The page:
Evangelical

Like It or Not, Most Expect Gay Marriage Will Sweep the U.S.

Photo via Public Religion Research Institute / RNS

Legal status of, and support for, same-sex marriage in each state. Photo via Public Religion Research Institute / RNS

Most Americans — including people from every major religious group — predict gay marriage will be legalized nationwide when a hotly anticipated Supreme Court ruling is announced later this month.

Among those who favor legalizing same-sex marriage, 80 percent think the high court will rule their way, according to a survey by the Public Religion Research Institute released June 11. And among those who oppose gay marriage, 47 percent say that’s the likely outcome, too.

Latino Evangelicals Say No to the Death Penalty

THE NATIONAL LATINO Evangelical Coalition announced in March that it would no longer support the death penalty, making it the first U.S. evangelical association to take this stand. Coalition president Gabriel Salguero announced the change at a press conference in Orlando, Fla., and urged NaLEC’s 3,000 member congregations to work toward ending capital punishment nationwide.

“As Christ-followers, we are called to work toward justice for all. And as Latinos, we know too well that justice is not always even-handed,” said Salguero.

This groundbreaking move by Latino evangelicals puts them at odds with the pro-death penalty stance of the National Association of Evangelicals, although “sources within the NAE say that leadership is considering a change in the months ahead,” according to Religion News Service.

NaLEC did not come to this new position lightly. It came after two years of prayer and reflection accompanied by intensive dialogue between NaLEC’s leadership and Equal Justice USA and the Constitution Project, two leading anti-death penalty organizations. In addition, coalition members met with a number of wrongly convicted former prisoners such as Fernando Bermudez, who spent 18 years in prison in New York for a murder he did not commit.

According to Salguero, selecting Florida for the announcement was intentional. Florida was the first state to reintroduce capital punishment after the Supreme Court struck down the 1972 moratorium. Since executions were resumed, 25 people on Florida’s death row have been exonerated. This record of mistaken convictions is the highest of any state. It is particularly disturbing that Florida has on its books the so-called Timely Justice Act that mandates a swift execution process. With 394 people currently on Florida’s death row and the prevalence of mishandled cases and inadequate defense, especially for minorities, this law exacerbates existing problems in a system plagued by errors.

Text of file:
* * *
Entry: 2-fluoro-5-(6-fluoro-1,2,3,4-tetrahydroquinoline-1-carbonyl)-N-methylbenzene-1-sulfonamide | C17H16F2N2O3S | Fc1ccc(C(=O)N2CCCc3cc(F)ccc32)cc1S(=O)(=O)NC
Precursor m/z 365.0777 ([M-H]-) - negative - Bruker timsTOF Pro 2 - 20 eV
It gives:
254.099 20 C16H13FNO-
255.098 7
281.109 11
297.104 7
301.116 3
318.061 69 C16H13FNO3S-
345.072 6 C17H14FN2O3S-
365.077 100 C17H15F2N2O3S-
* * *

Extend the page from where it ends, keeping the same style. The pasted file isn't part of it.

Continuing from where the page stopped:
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Crossing the Globe in Search of Authentic ​Evangelicalism

pio3 / Shutterstock.com

pio3 / Shutterstock.com

The center of Christianity has dramatically shifted, and that means the agenda was very different from the northern and western agendas of the older white evangelicals in America and the issues they think most important. Korea could play a particular and convening role as a bridge between the churches of the global north and south.

In sharp and grateful contrast to the old ideologies of global North evangelicals, these global South evangelicals spent their time together wrestling with issues of global economic inequality, the realities of climate change, the imperatives of racial justice, and the need for Christians to wage peace instead of war. Since these are the issues that global evangelical and Pentecostal constituencies are facing in their own lives — and of course, the Bible addresses all of them as the central issues Christians need to confront today — the narrow, white American evangelical agenda had no interest in this global evangelical and Pentecostal forum. The fact is that they represent a different evangelical world.

Christians Lose Ground, ‘Nones’ Soar in New Portrait of U.S. Religion

St Roch Church in the Staten Island borough of New York. Photo via Gregory A. Shemitz / RNS

The United States is a significantly less Christian country than it was seven years ago.

That’s the top finding – one that will ricochet through American faith, culture, and politics – in the Pew Research Center’s newest report, “America’s Changing Religious Landscape,” released May 12.

This trend “is big, it’s broad, and it’s everywhere,” said Alan Cooperman, Pew’s director of religion research.

5 Faith Facts about Carly Fiorina: ‘What You Make of Yourself Is Your Gift to God’

Photo via REUTERS / Brian Snyder / RNS

Potential Republican 2016 presidential candidate Carly Fiorina. Photo via REUTERS / Brian Snyder / RNS

Carly Fiorina formally launched her 2016 presidential run on May 4. But she’s long been working the Christian talk and radio circuit appealing to a traditional Christian voter base.

Here are five faith facts about the former Hewlett-Packard CEO turned business consultant.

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